In the year 1848 Europe experienced a sudden upwelling of revolutionary fervor propelled by new telegraph technologies. Food shortages, economic instability and a population restless for change succeeded in changing some regimes temporarily. An important legacy of these revolutions was an increased sense of nationalism and national identity. The March Revolutionaries in Germany called for a unified German nation and parliament. Similarly, the 2010-11 revolutions in the Middle East and North Africa are propelled by new technologies (Social networking sites) and fed by food shortages and economic instability. There are also increased calls for Arab national unity - the support given to Libyans fleeing Qadhafi by already Tunisians attests to this as do the extraordinary calls for air strikes against Qadhafi’s air force by the Arab League. Nevertheless, there are crucial differences between the recent revolutions in the Middle East and those of 1848. First, although there are calls for unity across nation-states, loyalty to the nation state itself by protesters still seems fundamentally sound. Egyptians came out into Tahrir Square as Egyptians, not as Arab nationalists wanting first and foremost to unify the Arabic speaking world or as Islamic nationalists wishing to establish an Islamic Caliphate. Indeed, if the protestors’ most important demands are met - transparency, true democracy, fair taxation, economic development, etc. - these revolutions may actually end up strengthening the nation state. This does not mean that pan-Arab nationalism will not in some ways strengthen, or that revolutions within nation state will be the only focus of revolutionary rhetoric. The popularity of Amr Moussa, the former Secretary General of the Arab League, as a presidental candidate in Egypt may partially attest to the continuing appeal of Arab nationalism. The rhetoric and feelings of Arab nationalism have mobilized support for revolutions within a growing, imagined community of international satellite viewers.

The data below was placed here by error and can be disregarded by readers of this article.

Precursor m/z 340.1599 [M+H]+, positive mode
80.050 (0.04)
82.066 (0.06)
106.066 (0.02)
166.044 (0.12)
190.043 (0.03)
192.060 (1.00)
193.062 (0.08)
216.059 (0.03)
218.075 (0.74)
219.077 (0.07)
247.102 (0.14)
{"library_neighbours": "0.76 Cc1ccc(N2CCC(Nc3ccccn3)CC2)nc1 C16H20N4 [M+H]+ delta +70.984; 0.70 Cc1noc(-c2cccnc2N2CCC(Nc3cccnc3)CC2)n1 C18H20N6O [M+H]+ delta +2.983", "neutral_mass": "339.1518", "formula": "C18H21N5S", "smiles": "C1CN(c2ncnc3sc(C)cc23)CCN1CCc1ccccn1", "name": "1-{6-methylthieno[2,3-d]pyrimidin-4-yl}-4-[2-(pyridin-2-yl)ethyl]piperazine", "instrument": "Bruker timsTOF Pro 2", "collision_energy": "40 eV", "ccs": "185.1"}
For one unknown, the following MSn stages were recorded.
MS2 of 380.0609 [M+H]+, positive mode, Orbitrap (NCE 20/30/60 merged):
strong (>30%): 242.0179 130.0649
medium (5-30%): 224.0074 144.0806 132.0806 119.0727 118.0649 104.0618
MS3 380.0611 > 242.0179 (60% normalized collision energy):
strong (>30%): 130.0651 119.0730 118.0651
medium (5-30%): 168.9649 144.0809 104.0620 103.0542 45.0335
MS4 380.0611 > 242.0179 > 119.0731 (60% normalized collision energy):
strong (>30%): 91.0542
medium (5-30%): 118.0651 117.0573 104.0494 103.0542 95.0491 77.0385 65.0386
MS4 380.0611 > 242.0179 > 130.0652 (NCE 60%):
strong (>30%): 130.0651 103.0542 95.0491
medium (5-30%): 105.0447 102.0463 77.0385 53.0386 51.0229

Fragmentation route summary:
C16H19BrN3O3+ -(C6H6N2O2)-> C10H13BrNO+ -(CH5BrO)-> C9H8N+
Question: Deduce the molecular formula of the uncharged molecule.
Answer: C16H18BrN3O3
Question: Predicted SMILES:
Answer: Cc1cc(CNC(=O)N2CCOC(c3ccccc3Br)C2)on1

It was extrordinary for me to watch the demonstrations at Tahrir Square on Al-Jazeera in coffee shops and public places in Marrakech, Rabat, and Tangier, Morocco while doing research for the Gerda Henkel Stiftung. Although there were small demonstrations in support of the revolutionaries in Tahrir, the most potent sign, I think was that people were actively congratulating the Egyptians and Tunisians at the overthrow of their strongmen. There was a “WANTED” poster with the face of Ben Ali, the cover of the popular Le Temps Magazine, posted everywhere I saw a news stand.  Several times I saw Tunisians being congratulated in the streets or in the trains with handshakes and even a high five or two. Nevertheless, most Moroccans were careful to mute their celebration at the demise of Mubarak with loyalty to the King Muhammad VI who took a very different path in Morocco.  The example of Tunisia and Egypt did spill over into other Arabic speaking countries but each nation state has its own particular circumstances. The situation would be remarkably different if Morocco were still under the control of the hard-handed Hassan II, father of the current, reform-minded King Muhammad VI.